There are some things I like about Apple products. When they “just work” they are great – but over the last few years, the limits of a closed ecosystem have been exposed. These days we are looking further afield for our design-conscious devices, content and computing. Even the once transformative iTunes is closing down.
But when Apple recently launched its new Mac Pro, comparisons were drawn not with high-end design of fashionable devices, but with low tech, everyday living implements.
Marketers, always keen to step into a pop-culture moment saw this as an opportunity. This ad for IKEA Bulgaria is certainly understated, but no doubt, it will grate on the nerves of the Apple designers.
There has been a long period of analysis and graft around media and communication, with particular focus on the role of news, the emergence of “fake news”, orchestrated misinformation and global political upheaval. I am hoping that we will see more of the sense of play on display here. It encourages us to see beyond the shallowness of words and the divisive nature of “positions” towards the humanity and humour that connects us all.
I have to admit that most advertising bores me. It’s like watching a brochure being made. You know the point that is being made, understand the style and brand consistency, and wait for the call to action.
Now I also know how difficult it is to take a brief, design creative work to deliver against that brief and get the client to approve it (or more likely, the client’s boss). Then there’s the rework. Repositioning. Changes. Another cycle of approvals. On all sides, it can feel never-ending.
But what if all that creativity and energy could be channelled into into audacious storytelling? What if a creative team and a brand got behind a powerful concept and just went for it? Then maybe it would look like this. Disclaimer: I can only imagine the review and compliance checks that went on behind the scenes here. But bravo.
So much advertising is bland, characterless, unimaginative. It makes me wonder how agencies are briefed and sometimes why. But it’s easy to live in a bubble and only see what you are directed to see. Some days you need to burst that bubble.
I have dozens of conversations with marketers every week. And in almost every conversation, the topic turns to skills. Skills shortages. Employee capabilities. And technology. The rapidly changing marketing technology landscape shifts each quarter with new features, functions, platforms and data coming into play. Meanwhile, universities are pumping out graduates whose capabilities are already out of date.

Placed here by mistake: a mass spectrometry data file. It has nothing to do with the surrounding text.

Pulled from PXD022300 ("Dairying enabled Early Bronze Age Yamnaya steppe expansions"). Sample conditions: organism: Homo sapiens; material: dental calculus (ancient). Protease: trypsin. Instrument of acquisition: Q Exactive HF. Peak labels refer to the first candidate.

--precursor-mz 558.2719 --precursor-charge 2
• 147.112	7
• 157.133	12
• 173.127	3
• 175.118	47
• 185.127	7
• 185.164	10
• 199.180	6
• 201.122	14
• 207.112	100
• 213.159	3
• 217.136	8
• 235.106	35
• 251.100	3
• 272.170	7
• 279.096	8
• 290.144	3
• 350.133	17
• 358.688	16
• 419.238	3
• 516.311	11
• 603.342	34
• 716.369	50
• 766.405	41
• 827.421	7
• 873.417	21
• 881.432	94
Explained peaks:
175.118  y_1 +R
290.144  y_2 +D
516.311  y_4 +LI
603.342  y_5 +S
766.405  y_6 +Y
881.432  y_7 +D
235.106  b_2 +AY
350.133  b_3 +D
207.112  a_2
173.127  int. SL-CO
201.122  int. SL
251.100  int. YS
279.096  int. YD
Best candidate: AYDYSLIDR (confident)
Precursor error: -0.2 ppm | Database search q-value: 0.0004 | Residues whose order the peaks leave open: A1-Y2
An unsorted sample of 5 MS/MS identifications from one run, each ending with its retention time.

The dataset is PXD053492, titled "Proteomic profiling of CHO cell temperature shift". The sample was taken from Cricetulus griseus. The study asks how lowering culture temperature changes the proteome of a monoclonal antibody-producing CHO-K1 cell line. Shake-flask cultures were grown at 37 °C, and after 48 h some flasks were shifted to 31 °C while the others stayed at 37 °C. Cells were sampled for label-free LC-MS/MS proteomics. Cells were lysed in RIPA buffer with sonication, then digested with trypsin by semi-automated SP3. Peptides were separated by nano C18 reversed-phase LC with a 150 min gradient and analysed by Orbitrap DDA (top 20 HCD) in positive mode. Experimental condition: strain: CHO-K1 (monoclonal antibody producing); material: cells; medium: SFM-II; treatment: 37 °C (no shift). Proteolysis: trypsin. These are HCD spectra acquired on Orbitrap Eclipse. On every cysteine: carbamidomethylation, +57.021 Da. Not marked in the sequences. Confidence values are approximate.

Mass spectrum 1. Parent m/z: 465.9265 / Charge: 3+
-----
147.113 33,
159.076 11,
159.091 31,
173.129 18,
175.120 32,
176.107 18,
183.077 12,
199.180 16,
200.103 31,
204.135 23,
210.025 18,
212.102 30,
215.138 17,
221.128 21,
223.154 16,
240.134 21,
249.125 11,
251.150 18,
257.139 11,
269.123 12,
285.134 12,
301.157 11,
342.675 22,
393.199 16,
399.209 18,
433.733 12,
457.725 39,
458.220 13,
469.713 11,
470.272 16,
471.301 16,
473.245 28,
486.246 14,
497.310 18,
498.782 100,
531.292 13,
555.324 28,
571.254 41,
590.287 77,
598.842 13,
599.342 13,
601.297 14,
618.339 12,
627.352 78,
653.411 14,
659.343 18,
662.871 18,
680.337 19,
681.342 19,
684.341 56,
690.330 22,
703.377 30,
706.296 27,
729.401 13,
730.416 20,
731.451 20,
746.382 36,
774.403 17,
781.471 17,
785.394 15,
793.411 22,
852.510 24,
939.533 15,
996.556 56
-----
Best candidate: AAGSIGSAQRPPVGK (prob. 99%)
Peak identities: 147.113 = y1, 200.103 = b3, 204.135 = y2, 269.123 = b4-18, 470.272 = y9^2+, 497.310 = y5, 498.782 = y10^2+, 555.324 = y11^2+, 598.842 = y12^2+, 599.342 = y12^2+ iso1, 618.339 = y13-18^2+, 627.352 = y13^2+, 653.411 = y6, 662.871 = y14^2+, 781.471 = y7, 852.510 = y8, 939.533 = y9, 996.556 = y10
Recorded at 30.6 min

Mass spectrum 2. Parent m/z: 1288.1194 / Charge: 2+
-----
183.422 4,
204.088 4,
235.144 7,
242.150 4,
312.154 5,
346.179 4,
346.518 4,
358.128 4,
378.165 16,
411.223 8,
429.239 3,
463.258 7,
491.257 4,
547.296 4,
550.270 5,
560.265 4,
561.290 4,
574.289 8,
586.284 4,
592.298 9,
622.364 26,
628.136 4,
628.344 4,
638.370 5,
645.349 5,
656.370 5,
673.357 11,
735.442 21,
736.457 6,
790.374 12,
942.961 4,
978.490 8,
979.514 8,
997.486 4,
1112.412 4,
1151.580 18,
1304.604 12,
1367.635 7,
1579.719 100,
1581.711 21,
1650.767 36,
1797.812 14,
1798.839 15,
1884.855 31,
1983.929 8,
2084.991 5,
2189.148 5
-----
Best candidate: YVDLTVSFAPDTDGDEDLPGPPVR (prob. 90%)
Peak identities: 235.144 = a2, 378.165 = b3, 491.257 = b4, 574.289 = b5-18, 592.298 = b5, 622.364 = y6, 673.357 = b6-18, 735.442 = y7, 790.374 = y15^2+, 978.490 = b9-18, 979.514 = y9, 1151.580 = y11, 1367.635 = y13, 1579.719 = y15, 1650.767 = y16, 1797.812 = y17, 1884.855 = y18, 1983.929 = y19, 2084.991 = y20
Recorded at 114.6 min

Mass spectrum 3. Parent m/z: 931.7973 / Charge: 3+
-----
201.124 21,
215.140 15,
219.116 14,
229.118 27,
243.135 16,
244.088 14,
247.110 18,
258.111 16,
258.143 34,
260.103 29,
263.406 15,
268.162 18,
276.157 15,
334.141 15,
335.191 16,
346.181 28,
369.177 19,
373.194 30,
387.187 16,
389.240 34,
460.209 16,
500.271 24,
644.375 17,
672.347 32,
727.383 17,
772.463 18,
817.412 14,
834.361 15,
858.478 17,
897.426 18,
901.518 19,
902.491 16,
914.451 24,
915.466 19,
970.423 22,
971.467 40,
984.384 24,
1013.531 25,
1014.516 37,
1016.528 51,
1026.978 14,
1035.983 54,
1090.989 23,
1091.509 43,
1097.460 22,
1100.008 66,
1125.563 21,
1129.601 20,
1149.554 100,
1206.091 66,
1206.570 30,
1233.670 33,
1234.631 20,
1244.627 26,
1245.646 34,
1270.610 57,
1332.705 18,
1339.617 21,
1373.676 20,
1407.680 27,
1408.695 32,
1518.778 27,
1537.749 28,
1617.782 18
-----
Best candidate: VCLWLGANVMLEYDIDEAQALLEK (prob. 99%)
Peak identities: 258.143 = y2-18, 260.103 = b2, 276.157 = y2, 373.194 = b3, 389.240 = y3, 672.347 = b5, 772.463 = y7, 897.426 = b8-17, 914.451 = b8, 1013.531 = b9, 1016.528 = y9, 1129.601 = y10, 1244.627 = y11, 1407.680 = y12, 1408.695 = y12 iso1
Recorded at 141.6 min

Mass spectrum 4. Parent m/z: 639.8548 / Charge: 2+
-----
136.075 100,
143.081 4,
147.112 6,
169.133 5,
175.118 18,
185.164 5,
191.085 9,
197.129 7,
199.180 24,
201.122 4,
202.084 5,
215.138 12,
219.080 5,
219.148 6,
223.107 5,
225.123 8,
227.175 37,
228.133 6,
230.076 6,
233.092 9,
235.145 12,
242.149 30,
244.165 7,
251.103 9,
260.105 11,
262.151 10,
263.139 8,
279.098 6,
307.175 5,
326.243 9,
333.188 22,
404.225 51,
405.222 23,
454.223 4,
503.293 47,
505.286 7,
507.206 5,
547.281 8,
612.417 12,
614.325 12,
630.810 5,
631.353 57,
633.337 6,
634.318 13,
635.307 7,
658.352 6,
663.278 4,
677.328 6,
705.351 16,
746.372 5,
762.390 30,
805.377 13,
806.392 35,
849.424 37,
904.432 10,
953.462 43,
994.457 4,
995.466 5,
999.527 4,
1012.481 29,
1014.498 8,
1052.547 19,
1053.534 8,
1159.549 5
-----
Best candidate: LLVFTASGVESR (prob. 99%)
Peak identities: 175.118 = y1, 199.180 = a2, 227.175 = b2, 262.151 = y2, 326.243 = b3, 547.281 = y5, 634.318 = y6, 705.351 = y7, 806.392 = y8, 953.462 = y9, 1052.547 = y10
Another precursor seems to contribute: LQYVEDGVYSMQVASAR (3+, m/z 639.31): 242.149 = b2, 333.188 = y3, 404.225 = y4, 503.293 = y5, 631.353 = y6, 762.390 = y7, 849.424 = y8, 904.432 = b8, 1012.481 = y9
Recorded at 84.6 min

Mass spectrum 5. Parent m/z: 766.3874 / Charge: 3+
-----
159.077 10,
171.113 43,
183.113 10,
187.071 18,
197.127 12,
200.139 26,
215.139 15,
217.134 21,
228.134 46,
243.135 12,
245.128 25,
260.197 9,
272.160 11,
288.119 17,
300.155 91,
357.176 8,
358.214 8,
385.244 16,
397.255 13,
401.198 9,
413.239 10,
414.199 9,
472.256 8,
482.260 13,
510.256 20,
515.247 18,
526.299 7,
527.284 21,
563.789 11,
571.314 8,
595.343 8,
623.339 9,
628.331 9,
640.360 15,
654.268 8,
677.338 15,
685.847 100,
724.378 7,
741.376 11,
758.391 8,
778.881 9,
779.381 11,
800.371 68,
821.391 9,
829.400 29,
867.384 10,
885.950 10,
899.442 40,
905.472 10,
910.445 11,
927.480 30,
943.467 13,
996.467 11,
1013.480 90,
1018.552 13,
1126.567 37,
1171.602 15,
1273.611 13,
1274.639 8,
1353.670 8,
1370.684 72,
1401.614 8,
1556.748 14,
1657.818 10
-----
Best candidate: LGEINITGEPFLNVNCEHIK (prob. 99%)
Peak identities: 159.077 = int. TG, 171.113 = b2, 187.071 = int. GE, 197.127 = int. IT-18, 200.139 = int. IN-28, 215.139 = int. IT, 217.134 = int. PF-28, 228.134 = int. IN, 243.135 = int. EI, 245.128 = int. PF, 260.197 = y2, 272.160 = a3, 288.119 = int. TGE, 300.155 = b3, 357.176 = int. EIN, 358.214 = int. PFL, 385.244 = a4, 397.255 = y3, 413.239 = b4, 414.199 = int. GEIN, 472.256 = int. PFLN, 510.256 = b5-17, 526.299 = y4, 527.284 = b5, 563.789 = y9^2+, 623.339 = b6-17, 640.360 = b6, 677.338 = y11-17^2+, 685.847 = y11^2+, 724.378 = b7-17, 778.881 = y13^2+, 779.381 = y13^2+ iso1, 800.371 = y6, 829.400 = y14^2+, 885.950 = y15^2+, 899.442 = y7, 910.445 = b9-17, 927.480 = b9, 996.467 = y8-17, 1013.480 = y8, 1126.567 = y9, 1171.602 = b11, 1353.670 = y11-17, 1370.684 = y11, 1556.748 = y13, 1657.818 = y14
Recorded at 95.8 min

It is becoming clear that we need marketing skills for the future. But we need them now.
I recently discussed these skill gaps with MediaScope’s Denise Shrivell, AOL’s Yasmin Sanders and RadiumOne’s Adam Furness. Each week Denise presents a 30 minute live video chat on the topics impacting Australia’s media and advertising industry, and this episode focusing on skill shortages was a cracker. On a positive note, we are seeing forward momentum. But are we seeing the gap closing? Watch a replay of the episode below.
Addressing skill gaps by improving your innovation fitness
Over the last 12 months I have been working with a range of clients on their digital and marketing strategies. As part of this work, we map out not just the strategic landscape, but the skills needed to deliver. Sometimes this means:
In-house teams need training
Finding the right agency to fill the gap
Every now and then, creating something entirely new – which is when the project gets really exciting.
One of the programs we have developed to help organisations to continue to move forward in this environment is called Innovation Fitness. The Innovation Fitness program, with its bootcamp, ongoing mentoring and support and target skills audit process is not just about closing the gap, but about delivering changes in the ways that you work.
After all, the future is not determined by technology but by our reactions to it. The questions we all need to ask ourselves is “How clear is our future skills strategy? And are we even on the right path?”.